TimeMachine is backup software for the Mac, see above.
It's a good compromise between being easy to use & comprehensive
Periodically check to be sure that you can restore what has been backed up.
With TimeMachine applications are backed up by default and in many cases they can be restored by dragging & dropping. Applications don't usually need to be backed up and you have the option to change this setting.
For a backup drive Best Buy has a 1TB drive for $89.
For the PC there's syncback lite, a free program.
Paul's favorite web app is Joomla which zen.kvmr.org runs on.
Glenn uses Jabra BT500.
Jabra VC5050 has external speaker and rechargeable thru the car adapter.
Note: I may have misheard those model numbers.
One of Glenn's "most fun" tech gadgets is a GPS with text to speech.
Paul hacked into Glenn's Nokia & replaced the GPS software it came with, putting in IGO8.
Current GPS (and cell phone) units tend to include Windows Mobile ver 5 running in kiosk mode.
KVMR is switching to an all digital studio.
GPS & cell phones can be made to launch software other than GPS or phone applications. Paul converted one to a PDA with IGO8 navigator.
About 25% of the iPhones are hacked so they don't have to be used with AT&T. A note on their web site claims AT&T is entitled to charge you the $30 you would have paid if you hadn't hack the phone.
Every cell phone (except a radio telephone) has an IMEI (see above) number that identifies what type of phone it is. Even if you have the EDGE service turned off or don't have the data plan, AT&T can detect you have an iPhone without the service plan and, theoretically, charge you the $30.
Paul thinks Windows Vista is the worst software in 10 years.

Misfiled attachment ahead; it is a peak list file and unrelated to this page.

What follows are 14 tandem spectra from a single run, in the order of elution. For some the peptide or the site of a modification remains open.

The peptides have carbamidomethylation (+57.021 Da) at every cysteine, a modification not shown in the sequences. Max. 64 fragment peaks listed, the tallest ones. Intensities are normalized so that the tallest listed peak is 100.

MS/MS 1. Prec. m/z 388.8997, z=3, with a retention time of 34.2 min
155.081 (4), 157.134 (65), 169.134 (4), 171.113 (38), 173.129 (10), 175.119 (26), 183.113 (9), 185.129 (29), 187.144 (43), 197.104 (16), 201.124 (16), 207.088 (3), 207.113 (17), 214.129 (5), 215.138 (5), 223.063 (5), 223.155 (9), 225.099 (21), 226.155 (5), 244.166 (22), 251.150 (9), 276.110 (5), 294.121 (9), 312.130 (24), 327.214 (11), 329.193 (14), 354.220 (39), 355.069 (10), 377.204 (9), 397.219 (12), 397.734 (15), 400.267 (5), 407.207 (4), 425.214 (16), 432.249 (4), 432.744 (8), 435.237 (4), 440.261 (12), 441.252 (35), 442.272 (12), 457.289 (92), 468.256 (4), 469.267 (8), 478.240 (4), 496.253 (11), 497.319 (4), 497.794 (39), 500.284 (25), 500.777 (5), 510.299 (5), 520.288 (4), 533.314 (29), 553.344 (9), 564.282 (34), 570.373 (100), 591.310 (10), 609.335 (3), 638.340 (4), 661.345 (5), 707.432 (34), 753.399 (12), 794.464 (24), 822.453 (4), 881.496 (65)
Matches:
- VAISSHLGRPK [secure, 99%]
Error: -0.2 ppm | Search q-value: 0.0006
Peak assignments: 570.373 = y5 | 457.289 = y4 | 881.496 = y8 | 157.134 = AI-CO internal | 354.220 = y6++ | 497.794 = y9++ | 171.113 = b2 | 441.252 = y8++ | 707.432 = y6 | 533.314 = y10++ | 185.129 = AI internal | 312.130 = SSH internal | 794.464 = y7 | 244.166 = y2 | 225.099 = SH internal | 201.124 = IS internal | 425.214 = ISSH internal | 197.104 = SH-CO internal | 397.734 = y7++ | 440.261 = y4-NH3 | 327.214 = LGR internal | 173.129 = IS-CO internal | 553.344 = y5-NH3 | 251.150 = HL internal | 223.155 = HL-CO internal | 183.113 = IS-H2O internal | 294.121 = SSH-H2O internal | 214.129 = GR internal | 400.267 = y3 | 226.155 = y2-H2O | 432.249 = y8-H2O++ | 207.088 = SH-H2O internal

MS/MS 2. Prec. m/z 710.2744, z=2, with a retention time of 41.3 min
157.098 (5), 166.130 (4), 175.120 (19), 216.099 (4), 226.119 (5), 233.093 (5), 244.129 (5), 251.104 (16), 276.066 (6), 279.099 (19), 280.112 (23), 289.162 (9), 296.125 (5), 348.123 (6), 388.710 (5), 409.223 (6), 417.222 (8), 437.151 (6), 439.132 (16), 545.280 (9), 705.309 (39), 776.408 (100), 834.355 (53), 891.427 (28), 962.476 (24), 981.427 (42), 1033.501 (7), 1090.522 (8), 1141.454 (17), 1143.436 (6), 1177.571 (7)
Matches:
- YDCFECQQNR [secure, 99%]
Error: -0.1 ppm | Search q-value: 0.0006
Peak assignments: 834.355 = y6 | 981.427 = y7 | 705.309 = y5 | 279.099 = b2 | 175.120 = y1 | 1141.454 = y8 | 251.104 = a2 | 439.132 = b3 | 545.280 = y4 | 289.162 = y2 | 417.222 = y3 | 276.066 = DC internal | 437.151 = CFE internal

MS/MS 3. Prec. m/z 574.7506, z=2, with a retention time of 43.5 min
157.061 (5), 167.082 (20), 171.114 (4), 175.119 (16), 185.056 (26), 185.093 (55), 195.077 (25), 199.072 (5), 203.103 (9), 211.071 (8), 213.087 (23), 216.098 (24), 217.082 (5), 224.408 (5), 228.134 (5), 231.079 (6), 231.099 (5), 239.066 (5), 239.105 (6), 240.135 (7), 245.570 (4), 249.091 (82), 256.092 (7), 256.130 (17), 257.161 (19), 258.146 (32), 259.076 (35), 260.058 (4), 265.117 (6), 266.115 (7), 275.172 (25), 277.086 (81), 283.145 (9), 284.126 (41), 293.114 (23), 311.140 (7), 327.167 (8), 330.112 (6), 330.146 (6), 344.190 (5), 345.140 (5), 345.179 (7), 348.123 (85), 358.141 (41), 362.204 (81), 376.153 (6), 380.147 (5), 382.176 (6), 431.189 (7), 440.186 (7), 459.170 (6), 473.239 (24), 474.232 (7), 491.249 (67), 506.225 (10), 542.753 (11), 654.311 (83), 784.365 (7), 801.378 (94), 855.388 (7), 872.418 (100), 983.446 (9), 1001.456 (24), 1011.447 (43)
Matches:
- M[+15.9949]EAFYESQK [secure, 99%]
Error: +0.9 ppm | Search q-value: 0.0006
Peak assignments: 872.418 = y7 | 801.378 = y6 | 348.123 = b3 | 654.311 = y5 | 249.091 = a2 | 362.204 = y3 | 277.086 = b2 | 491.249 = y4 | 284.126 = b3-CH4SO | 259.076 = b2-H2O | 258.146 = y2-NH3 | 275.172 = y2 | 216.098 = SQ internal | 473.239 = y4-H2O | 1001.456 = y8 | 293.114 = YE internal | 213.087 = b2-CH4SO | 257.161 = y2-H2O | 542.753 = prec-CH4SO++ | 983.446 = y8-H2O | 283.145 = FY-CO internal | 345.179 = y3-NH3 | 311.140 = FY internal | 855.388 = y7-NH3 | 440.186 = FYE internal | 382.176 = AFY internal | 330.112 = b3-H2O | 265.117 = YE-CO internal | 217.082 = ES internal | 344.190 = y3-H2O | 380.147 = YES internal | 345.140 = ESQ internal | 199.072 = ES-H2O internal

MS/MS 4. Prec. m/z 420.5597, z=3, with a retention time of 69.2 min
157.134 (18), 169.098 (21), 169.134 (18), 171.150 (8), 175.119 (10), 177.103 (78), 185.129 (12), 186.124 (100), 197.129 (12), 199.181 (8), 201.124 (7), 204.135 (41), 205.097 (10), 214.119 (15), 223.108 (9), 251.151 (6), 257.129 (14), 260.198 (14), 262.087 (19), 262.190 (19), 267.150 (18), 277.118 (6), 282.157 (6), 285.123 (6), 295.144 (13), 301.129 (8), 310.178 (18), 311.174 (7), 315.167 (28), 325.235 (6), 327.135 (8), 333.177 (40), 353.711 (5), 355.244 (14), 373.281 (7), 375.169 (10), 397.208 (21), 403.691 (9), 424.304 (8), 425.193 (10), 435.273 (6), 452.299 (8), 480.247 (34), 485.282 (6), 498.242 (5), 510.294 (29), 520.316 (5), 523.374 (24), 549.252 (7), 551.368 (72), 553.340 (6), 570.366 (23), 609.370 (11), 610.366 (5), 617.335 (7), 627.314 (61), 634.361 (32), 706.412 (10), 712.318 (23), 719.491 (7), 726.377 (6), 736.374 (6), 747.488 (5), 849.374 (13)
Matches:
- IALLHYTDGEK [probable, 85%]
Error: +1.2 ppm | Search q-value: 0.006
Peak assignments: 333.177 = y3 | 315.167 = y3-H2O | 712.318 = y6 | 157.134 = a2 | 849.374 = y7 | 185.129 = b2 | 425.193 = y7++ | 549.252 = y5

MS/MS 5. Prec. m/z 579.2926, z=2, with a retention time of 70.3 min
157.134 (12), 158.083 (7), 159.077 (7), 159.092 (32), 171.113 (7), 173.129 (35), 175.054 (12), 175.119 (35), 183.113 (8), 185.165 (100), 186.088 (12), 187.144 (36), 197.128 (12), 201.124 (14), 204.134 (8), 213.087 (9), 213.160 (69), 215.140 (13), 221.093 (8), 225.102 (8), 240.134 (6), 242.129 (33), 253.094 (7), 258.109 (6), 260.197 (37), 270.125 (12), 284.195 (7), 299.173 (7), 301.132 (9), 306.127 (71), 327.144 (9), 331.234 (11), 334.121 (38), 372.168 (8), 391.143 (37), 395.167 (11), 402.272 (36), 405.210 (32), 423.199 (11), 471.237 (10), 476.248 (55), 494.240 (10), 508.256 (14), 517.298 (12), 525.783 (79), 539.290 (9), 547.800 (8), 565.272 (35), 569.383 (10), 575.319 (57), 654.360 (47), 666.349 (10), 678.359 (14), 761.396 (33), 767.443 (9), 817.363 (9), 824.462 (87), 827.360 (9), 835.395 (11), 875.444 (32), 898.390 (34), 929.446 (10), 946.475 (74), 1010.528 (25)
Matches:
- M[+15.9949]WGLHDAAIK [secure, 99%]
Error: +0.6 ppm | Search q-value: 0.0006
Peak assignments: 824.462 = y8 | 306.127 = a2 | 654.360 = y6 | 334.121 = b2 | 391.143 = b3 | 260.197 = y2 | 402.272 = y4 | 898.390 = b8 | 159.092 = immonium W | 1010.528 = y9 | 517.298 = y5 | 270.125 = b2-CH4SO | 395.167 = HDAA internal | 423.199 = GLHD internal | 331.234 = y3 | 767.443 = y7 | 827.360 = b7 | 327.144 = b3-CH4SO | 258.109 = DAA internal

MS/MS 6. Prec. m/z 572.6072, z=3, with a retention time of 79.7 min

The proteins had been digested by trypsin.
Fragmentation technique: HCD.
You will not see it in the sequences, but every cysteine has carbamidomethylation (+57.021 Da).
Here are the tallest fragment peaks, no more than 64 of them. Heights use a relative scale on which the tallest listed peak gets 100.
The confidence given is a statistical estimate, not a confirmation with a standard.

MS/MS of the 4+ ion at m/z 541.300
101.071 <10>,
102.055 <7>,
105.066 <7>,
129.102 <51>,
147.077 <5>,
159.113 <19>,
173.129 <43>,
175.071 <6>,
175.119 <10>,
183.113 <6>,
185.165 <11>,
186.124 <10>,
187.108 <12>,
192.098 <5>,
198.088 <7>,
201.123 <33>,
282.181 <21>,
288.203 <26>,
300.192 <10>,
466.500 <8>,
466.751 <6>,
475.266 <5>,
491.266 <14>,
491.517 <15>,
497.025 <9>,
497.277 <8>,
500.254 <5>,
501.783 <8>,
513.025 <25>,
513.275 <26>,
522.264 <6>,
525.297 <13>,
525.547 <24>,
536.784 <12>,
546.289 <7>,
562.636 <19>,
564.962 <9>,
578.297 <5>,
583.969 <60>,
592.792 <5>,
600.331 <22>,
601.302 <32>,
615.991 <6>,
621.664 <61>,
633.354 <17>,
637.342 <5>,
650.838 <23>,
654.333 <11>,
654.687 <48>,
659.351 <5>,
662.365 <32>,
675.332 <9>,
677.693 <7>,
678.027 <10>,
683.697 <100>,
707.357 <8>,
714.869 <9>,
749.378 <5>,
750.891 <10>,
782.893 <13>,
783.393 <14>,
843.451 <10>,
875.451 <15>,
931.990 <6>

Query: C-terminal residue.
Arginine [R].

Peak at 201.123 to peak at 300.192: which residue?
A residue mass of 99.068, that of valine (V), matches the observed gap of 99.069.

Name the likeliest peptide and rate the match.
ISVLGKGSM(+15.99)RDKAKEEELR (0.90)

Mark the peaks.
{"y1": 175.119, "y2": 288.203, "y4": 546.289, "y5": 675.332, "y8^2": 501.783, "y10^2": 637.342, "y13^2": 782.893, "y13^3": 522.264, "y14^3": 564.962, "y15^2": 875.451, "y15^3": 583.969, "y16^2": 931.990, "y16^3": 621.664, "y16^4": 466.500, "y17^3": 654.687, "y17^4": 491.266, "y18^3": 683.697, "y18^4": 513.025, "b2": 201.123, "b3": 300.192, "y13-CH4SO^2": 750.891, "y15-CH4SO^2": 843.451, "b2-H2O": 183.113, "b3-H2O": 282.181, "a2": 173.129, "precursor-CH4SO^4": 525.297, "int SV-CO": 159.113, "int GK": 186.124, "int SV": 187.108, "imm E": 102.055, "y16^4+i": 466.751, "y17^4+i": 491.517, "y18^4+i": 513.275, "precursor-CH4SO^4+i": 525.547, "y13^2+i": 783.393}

A caller can't get DVD Shrink to launch.
Paul uses DVD Decrypter from mrbass.org.
But the caller needs to edit out the extra material to get the content to fit onto 1 burnable disk.
So. use Nero Reencode. The free version may not include the reencoder part (the transcoder) which recompresses the mpeg frames to fit onto a smaller disk.
Listeners are invited to give other solutions.
The same caller subscribes to Netflix and wants to view streaming movies on his TV.
A monitor cable box can be used but that affects the quality.
The Roku $99 wireless device bypasses the computer entirely.
Get a video card that, ideally, has HDMI output to connect to a digital TV. Then the software drivers will let you choose TV or monitor output.
There is also a Roku unit that lets you listen to radio streams.
Rumor has it that some Tivo units will do what the Roku does.
Blender is a suite free tools for 3d graphic creation.
A caller wants to know whether cell phone GPS works thru cell towers or directly with the satellites.
1st & 2nd generation phones work with the cell towers and they can expose your location to your phone company because there is a 2-way communication with the towers. And, out in the wilderness, you may be out of range of towers and won't be able to get a location.
3rd generation only receives data from satellites and is more accurate.
Also, don't depend entirely on GPS units. They can be affected by weather and geographical features.
A caller has a Dish Network DVR that went bad and he wants to extract the recordings from its disk drive.
If it's an IDE drive, you can try hooking it to a computer thru an external USB hard drive enclosure.
Though you may not be able to recover the data, you may be able to tell if the drive is working. If that DVR is a version of Tivo, there are hacks that may allow you to get to the data.
You can send the drive to a data recovery service, but that's expensive.
If you use an antenna to receive your TV signal, and don't have a digital TV, you'll have to prepare for digital TV or DTV. Go to www.dtv.gov to get up to 2 $40 coupons for converter boxes.
People in areas with marginal reception may lose channels because DTV is less tolerant of weak signals.